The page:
The ratings agency placed South Africa’s long-term foreign and local currency debt ratings of ‘Baa3’ on a 90-day review for a downgrade.
The ratings carry a negative outlook.
According to Moody’s, the decision to place South Africa’s rating on review for a downgrade was prompted by a series of recent developments which suggest that South Africa’s economic and fiscal challenges are more pronounced than Moody’s had previously assumed.
According to the rating agency, growth prospects are weaker and material budgetary revenue shortfalls have emerged alongside increased spending pressures.
The rating agency has further indicated that the review will allow it to assess the South African authorities’ willingness and ability to respond to the above rising pressures through growth-supportive fiscal adjustments that raises revenues and contain expenditures.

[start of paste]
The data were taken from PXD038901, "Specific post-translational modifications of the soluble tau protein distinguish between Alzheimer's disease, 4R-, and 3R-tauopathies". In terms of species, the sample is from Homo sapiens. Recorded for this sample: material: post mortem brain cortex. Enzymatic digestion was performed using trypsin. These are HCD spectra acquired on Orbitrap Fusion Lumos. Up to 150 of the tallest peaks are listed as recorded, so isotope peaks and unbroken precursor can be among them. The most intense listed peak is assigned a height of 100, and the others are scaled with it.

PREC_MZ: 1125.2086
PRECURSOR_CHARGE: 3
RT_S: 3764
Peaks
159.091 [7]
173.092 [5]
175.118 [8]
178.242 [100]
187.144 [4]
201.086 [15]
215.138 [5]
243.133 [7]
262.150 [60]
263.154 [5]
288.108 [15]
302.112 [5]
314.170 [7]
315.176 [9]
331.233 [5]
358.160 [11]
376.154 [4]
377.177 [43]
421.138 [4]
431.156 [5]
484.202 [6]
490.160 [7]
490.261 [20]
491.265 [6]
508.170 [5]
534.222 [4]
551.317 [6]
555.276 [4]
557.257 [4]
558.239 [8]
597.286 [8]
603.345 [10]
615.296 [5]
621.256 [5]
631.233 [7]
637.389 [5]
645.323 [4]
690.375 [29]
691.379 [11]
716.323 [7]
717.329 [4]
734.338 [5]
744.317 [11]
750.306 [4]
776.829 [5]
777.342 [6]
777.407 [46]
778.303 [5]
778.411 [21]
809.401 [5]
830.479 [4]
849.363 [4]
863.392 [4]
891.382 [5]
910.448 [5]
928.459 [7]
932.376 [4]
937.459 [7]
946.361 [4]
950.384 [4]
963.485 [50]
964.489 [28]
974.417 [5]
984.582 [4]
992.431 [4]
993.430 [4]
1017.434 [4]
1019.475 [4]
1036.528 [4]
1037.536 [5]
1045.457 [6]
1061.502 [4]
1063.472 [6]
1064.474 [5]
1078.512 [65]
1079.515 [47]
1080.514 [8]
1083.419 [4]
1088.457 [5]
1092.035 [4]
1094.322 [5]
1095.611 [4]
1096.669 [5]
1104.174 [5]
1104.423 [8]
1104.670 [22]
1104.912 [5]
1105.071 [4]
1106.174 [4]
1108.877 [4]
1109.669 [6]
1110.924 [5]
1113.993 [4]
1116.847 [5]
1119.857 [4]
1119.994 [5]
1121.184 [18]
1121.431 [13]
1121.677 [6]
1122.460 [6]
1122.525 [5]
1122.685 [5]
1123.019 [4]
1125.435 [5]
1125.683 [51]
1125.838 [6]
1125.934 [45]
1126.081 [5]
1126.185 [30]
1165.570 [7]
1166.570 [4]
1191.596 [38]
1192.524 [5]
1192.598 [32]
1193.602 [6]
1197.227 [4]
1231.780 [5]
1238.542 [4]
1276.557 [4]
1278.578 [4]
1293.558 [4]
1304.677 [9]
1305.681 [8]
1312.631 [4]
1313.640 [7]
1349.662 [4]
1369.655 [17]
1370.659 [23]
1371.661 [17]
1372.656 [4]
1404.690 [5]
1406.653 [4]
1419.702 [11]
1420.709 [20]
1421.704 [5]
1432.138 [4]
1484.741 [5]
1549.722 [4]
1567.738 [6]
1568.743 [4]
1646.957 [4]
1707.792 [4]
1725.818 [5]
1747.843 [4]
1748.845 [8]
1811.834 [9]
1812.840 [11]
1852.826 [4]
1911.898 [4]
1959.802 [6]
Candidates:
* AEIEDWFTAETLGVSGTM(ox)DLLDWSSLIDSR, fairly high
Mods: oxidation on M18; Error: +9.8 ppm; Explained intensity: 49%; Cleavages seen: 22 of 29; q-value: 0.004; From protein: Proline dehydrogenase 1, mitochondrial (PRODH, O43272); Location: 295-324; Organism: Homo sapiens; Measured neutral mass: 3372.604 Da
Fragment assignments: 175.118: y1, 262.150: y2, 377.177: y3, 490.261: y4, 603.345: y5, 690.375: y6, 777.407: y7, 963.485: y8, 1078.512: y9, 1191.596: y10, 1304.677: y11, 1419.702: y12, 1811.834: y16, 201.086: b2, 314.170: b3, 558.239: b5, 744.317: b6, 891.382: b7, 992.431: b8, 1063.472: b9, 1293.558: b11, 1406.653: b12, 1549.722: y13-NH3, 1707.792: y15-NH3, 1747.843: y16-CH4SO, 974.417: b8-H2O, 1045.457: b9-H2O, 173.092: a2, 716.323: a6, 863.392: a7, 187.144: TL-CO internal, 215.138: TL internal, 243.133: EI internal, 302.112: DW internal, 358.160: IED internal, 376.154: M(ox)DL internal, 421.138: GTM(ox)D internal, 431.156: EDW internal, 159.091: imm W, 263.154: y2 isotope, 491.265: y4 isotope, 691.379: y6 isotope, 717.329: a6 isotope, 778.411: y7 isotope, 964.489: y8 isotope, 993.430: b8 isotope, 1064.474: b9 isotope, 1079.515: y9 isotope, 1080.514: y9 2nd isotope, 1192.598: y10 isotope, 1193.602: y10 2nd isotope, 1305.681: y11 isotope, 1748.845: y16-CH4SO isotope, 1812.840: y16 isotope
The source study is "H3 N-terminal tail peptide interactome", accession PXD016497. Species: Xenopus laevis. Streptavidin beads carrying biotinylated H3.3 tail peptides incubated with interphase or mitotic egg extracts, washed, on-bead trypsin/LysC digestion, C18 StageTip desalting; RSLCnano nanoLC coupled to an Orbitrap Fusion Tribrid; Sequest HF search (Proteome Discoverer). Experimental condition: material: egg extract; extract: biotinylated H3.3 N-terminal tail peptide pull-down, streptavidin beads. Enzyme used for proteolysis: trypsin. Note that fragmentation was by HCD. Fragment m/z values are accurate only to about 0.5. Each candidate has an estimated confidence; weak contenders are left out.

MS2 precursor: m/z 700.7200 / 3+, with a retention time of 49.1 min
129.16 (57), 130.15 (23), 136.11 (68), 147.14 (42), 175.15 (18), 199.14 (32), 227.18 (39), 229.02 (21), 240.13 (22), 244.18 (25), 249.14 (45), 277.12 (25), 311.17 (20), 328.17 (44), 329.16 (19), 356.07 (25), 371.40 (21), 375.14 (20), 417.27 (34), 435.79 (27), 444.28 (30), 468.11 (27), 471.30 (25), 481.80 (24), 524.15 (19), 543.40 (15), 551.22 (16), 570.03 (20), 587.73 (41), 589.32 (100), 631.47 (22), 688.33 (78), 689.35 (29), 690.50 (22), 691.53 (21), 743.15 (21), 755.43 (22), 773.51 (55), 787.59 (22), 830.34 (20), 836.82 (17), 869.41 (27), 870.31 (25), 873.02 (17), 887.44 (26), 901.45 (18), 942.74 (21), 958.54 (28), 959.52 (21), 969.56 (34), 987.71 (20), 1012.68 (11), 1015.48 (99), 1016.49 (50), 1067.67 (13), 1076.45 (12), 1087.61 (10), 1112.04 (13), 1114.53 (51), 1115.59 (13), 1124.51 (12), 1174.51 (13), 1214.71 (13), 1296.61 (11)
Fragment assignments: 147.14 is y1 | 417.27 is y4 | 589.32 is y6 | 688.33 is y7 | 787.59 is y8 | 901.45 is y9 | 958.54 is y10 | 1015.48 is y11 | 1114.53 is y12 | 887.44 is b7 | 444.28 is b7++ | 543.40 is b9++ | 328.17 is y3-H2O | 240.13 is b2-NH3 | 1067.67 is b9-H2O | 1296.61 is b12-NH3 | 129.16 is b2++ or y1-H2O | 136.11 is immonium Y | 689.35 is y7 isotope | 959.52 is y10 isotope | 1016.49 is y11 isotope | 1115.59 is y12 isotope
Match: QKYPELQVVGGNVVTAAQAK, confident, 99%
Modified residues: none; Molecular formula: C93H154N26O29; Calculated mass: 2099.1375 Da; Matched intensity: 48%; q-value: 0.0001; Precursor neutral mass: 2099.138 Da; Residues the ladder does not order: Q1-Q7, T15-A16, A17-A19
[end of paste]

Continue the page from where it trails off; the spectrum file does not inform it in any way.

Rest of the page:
It will also look at structural economic reforms that ease domestic bottlenecks to growth and improvements to state owned enterprises governance in light of government exposures to contingent liabilities.
On Saturday, the government said it had noted the decisions and was mindful of the implications on the economy and investor sentiments going forward.
It further added that extensive engagements were held between all the rating agencies and government, both prior to and following the 2017 Medium Term Budget Policy Statement (MTBPS) that was tabled in Parliament by Finance Minister Malusi Gigaba, last month.
Improving public finances
“There can therefore be no doubt of government’s strong commitment to addressing the structural constraints to growing the economy and improving public finances. The Presidential Fiscal Committee (PFC) is seized with the task of restoring business confidence in the immediate term and executing decisively growth-enhancing measures previously announced.
“Speculative grade ratings have negative implications for economic growth, borrowing costs for the economy as a whole, state owned companies’ ability to borrow and the ordinary person on the street,” said National Treasury.